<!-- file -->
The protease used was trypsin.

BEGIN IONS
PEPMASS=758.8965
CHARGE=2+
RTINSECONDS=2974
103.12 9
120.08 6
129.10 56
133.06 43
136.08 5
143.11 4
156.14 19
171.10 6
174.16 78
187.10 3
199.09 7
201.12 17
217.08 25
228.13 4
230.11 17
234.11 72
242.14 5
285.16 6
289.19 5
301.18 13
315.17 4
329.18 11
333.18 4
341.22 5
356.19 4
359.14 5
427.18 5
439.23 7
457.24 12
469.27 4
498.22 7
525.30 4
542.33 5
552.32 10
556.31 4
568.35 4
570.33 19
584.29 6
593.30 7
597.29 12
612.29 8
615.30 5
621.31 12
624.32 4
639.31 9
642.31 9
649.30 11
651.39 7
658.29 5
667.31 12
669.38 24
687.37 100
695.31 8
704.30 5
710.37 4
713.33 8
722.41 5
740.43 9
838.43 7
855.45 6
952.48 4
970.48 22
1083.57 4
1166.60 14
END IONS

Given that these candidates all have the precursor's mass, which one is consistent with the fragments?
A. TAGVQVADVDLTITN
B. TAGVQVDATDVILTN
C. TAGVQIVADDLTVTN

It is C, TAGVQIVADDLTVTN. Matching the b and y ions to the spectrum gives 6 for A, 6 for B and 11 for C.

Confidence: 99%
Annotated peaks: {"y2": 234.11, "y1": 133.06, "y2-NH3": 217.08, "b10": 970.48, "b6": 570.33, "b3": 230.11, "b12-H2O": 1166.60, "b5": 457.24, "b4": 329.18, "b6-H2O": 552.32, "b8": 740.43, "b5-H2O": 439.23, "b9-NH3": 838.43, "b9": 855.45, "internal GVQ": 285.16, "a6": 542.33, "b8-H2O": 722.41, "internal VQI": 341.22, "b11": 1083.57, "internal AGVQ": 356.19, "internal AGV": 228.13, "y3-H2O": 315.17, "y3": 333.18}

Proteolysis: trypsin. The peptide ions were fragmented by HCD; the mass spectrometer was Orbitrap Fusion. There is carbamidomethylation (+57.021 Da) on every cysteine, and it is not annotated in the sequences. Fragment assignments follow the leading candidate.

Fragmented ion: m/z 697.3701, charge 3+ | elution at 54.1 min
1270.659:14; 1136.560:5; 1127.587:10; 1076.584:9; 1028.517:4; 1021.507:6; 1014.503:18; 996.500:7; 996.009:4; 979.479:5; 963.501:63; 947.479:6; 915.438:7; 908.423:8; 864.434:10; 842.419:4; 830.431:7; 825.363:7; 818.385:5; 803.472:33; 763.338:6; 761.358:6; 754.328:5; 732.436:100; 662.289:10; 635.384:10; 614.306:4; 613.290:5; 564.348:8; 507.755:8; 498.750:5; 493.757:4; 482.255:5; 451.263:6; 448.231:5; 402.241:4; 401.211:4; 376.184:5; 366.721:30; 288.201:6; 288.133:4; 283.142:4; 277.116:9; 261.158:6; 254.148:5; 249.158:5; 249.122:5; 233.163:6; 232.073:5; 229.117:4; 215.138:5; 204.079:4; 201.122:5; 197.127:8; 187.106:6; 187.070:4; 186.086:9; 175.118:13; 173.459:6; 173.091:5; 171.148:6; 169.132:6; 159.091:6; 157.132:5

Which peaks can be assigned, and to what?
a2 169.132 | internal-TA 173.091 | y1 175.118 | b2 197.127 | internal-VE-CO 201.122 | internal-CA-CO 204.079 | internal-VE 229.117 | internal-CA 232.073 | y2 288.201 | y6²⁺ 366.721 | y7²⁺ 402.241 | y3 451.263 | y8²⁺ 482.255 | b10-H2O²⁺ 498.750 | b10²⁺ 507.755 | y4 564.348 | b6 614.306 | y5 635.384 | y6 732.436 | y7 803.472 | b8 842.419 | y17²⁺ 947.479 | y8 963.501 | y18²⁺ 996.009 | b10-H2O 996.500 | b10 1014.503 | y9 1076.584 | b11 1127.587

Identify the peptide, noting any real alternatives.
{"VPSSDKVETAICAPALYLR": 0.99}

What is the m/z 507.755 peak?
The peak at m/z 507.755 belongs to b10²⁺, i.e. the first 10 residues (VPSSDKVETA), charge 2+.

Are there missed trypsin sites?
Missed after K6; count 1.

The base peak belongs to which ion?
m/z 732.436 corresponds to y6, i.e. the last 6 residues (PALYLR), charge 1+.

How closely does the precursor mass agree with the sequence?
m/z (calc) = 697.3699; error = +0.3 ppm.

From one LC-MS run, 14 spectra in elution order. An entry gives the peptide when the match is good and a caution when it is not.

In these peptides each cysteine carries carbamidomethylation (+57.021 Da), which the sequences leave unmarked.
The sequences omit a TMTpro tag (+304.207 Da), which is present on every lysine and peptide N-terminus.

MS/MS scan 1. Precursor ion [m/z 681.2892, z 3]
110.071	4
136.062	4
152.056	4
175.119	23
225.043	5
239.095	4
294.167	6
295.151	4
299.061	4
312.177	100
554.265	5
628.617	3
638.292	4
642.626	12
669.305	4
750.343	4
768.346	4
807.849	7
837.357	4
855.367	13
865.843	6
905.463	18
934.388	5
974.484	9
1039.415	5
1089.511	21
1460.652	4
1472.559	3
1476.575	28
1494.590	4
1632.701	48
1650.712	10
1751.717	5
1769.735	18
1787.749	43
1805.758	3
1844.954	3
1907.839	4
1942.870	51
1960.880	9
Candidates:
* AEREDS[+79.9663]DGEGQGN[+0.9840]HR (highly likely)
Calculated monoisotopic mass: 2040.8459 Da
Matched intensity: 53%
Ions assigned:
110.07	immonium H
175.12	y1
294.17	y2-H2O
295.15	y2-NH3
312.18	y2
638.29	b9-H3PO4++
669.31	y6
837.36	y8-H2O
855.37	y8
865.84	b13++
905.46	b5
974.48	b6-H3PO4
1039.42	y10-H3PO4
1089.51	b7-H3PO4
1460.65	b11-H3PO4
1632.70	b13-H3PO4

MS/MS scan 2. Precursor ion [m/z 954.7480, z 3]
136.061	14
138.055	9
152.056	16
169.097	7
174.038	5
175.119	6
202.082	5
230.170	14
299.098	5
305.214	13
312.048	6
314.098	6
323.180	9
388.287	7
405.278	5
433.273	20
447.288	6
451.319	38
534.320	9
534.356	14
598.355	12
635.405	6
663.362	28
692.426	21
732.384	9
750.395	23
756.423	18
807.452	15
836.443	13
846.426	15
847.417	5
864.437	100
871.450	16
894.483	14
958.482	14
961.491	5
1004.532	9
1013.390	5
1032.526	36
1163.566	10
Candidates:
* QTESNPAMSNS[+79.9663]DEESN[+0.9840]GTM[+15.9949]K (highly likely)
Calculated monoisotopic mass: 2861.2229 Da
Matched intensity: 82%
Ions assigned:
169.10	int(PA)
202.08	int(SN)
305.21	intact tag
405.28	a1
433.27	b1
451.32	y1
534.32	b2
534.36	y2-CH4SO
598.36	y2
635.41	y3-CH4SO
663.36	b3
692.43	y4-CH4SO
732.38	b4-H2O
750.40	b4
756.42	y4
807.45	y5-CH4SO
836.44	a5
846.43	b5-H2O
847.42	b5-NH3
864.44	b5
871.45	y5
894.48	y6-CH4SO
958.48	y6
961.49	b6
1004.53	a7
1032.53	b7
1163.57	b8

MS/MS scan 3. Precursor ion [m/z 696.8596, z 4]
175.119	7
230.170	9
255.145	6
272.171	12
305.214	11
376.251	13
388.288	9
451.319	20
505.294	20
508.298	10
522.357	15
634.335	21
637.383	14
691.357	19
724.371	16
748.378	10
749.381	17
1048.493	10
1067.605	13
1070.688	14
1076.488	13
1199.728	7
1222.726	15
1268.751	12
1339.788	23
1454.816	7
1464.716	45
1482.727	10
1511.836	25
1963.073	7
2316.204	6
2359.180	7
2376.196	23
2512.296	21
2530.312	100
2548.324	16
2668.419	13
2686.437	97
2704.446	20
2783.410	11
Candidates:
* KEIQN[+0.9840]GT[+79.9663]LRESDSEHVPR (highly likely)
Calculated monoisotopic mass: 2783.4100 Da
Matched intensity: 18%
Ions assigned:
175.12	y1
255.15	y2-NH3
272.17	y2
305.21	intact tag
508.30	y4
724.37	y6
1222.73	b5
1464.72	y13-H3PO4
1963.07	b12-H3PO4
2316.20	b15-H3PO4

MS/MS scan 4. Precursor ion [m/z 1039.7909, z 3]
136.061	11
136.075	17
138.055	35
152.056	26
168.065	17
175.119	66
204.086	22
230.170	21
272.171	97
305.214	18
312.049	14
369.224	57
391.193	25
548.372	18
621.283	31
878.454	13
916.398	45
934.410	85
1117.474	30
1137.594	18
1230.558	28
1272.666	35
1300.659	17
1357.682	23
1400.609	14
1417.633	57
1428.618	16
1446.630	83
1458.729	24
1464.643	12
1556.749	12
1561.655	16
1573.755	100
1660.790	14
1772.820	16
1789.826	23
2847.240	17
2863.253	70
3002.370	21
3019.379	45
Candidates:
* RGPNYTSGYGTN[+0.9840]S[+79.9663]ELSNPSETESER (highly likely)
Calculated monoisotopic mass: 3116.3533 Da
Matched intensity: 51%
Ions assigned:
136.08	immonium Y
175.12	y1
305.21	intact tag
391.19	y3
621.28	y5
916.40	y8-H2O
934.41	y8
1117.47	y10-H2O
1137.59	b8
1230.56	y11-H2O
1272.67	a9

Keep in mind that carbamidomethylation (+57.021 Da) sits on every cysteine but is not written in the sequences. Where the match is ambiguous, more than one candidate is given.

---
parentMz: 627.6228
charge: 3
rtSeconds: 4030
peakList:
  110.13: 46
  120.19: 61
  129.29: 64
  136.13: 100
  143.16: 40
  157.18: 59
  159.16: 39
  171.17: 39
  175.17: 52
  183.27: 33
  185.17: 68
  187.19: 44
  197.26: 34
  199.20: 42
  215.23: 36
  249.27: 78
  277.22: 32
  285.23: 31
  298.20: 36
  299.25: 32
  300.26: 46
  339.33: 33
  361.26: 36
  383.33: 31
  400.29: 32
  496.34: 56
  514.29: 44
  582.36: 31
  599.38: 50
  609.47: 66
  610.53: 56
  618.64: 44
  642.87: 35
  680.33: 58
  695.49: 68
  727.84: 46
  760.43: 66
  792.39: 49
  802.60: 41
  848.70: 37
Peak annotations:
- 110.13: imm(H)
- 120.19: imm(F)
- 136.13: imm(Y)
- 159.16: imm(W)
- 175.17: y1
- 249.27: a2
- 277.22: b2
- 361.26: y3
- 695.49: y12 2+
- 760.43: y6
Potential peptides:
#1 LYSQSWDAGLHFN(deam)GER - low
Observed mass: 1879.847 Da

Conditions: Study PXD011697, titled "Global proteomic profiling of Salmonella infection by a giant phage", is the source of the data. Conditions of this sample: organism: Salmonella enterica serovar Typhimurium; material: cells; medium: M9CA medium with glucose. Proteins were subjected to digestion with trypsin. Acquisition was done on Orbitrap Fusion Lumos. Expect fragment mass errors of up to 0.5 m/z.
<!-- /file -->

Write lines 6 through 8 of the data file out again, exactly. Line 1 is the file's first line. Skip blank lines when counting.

103.12 9
120.08 6
129.10 56